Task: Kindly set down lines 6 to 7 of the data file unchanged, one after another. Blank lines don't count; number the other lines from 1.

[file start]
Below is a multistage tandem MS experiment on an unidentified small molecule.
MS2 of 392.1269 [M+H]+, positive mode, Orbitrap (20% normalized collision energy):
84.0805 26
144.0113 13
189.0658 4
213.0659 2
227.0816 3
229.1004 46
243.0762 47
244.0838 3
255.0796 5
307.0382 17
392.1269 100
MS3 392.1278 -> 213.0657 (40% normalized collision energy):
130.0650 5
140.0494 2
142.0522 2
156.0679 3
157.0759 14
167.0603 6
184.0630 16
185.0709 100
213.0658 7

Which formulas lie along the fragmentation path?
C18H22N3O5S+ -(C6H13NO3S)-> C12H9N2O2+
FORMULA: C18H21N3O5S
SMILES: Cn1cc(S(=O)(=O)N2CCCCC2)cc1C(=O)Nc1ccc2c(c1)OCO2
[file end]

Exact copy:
213.0659 2
227.0816 3